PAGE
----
IIHS Study Underlines the Perils of Driver Disengagement

Matt Posky
by Matt Posky
iihs study underlines the perils of driver disengagement

It turns out there’s a name for the false sense of security provided by modern driving aids. According to researchers with the Insurance Institute for Highway Safety (IIHS) and the Massachusetts Institute of Technology’s AgeLab, the phenomenon is called “driver disengagement” and it’s assumed to be a contributing factor to roadways fatalities. The duo recently published a rather basic study examining how evolving automotive technologies might be eroding safety under the guise of progress.

Since we’ve been onto the perils and shortcomings of advanced driving aids since their introduction, it also provides us with another stellar opportunity to gloat. Heck, our criticisms go back far enough to predate any reputable research on the matter. We were just bitter cranks then, annoyed that the systems seemed unworthy of our trust despite constantly demanding it. But the IIHS said its latest testing found motorists frequently lose focus while utilizing features like adaptive cruise control and lane-keeping. This issue reportedly worsens the more familiar drivers become with the systems, which would be fine if they could be counted on for total effectiveness. Sadly, there’s been more than enough testing for us to know that’s not the case.

Researchers wanted to know exactly how complacent drivers could get by splitting subjects into two groups of 10. One group was given a Land Rover Range Rover Evoque equipped with adaptive cruise control (ACC), which automatically keeps the vehicle traveling at speeds selected by the driver while maintaining a pre-established following distance with the car ahead. The other group drove a Volvo S90 with both ACC and Pilot Assist — Volvo’s “partially automated” system that combines adaptive cruising with lane-centering technology that attempts to keep the car positioned safely in its lane.

Initially, researchers noticed no difference in the subjects’ driving habits. By the end of the month, however, the situation had changed dramatically. Drivers of the S90 were found to be 12 times more likely to remove both hands from the wheel than they were just 30 days earlier. Those in the Land Rover also saw their attentiveness degrade and checked their phones more often. But the overall increase in dangerous behavior was cited as less than that of those driving the Volvo.

“Drivers were more than twice as likely to show signs of disengagement after a month of using Pilot Assist compared with the beginning of the study,” said IIHS Senior Research Scientist Ian Reagan. “Compared with driving manually, they were more than 12 times as likely to take both hands off the wheel after they’d gotten used to how the lane centering worked.”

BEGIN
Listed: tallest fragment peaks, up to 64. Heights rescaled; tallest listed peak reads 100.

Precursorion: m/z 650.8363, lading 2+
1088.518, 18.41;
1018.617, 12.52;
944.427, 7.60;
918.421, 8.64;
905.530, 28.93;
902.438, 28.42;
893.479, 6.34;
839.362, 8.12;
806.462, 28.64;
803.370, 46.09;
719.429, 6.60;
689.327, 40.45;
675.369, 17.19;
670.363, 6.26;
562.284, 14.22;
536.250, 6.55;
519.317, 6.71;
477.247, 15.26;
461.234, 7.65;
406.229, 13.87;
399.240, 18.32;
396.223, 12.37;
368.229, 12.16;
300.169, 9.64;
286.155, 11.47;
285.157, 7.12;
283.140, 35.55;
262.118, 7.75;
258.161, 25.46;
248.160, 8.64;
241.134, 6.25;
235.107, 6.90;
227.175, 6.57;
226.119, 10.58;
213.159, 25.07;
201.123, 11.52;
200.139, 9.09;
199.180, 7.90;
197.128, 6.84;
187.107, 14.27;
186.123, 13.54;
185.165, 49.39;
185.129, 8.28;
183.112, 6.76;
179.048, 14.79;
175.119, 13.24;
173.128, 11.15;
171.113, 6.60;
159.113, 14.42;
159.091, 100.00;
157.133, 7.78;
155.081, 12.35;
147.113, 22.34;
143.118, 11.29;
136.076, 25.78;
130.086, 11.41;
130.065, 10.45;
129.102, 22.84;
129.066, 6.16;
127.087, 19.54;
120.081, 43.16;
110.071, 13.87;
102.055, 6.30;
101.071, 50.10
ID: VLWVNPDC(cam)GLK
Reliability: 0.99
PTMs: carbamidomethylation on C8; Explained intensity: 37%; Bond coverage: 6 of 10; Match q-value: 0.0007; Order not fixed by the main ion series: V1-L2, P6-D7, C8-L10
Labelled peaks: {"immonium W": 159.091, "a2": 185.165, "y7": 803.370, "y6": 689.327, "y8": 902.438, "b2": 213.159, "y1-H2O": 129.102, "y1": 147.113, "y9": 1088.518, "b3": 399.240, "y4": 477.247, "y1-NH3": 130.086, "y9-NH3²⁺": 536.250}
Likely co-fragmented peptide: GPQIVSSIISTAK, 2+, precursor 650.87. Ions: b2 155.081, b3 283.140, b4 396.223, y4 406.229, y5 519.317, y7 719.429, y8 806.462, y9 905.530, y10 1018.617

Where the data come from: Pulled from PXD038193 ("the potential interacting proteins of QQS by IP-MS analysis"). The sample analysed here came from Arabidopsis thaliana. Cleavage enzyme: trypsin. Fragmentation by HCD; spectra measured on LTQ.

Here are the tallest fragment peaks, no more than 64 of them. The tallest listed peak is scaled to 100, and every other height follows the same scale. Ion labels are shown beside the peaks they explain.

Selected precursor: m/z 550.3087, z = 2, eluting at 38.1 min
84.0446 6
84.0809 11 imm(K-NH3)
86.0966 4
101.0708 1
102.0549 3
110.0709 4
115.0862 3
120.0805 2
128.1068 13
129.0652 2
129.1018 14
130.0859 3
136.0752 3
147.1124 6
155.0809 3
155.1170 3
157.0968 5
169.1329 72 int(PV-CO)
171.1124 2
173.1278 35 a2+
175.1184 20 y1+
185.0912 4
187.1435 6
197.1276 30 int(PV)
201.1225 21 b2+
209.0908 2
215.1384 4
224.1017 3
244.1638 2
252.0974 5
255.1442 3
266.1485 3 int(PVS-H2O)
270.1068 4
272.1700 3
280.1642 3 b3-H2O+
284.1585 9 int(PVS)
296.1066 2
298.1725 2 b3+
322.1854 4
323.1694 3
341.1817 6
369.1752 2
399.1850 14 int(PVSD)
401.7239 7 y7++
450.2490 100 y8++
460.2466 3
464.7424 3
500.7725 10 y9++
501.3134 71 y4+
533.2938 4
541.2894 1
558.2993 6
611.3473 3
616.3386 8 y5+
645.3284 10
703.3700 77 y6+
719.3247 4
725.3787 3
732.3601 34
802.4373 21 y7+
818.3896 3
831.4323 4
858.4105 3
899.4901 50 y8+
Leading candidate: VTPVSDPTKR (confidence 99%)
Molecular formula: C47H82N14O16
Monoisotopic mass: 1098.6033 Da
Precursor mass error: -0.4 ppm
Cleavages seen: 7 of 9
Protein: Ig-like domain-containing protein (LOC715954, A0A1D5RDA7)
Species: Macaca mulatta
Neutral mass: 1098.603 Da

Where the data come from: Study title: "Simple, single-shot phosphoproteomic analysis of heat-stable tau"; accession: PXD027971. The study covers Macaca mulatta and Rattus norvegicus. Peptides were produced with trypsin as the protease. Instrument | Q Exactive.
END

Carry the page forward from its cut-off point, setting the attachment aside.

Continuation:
From IIHS:

Pilot Assist and similar systems like Tesla’s Autopilot, Cadillac’s Super Cruise and Mercedes-Benz’s Intelligent Drive are not designed to replace the driver. They have trouble negotiating many common road features, so the driver must be in control at all times. However, with the automation managing steering and speed — quite well in some cases — it’s easy for the driver to lose focus.

“This study supports our call for more robust ways of ensuring the driver is looking at the road and ready to take the wheel when using [SAE] Level 2 systems,” says Reagan. “It shows some drivers may be getting lulled into a false sense of security over time.”

The group made it clear that it now has real concerns regarding advanced driving aids and reminded readers that it previously issued recommendations for improving these features. The European New Car Assessment Program (Euro NCAP) has also introduced a rating system for driver assistance packages that attempts to quantify how adept the systems are. Unfortunately, the general consensus is that drivers still need to maintain maximum awareness, and the vehicles themselves could be improved by constantly reminding the driver to stay in the game. The European Commission is even pushing legislation that would require manufacturers to implement elaborate systems that monitor occupants.

We’re less keen on the notion of having automobiles habitually annoy motorists, however. Any system that requires drivers to be surveilled by their car’s onboard camera and hit with chimes reminding them to drive every two minutes doesn’t sound like it’s worth a damn. We would rather see advanced driving aids scaled back and submitted to testing protocols proving their effectiveness. This isn’t a problem with those behind the wheel, it’s a fundamental flaw in the features being offered by automakers. Don’t blame the person who bought the car for the misleading marketing used by the manufacturer to sell these features.

[Image: IIHS]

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  • Old_WRX Old_WRX on Nov 20, 2020

    I think another reason people become complacent about driving is the fact that modern cars isolate you so well from the fact that are moving as fast as you are. Taller vehicles aggravate the lack of perception of speed. It used to be cars were not insulated so well from engine/drivetrain and road noise, and did not ride so smoothly or feel so completely under control at 80 mph. You knew from the noise, ride and handling that you were going fast, hence, weren't so aloof from the risk involved. (Of course, when I was 17 or 18 none of that slowed me down one whit. Lord knows how I survived the idiot speeds I used to drive on twisty two lanes...)

  • JimC2 JimC2 on Nov 21, 2020

    I'd be all for a lane keeping system if it automatically moves out of the left lane after the driver leaves his/her hands off the wheel for, say, oh I'm feeling generous today, ten seconds.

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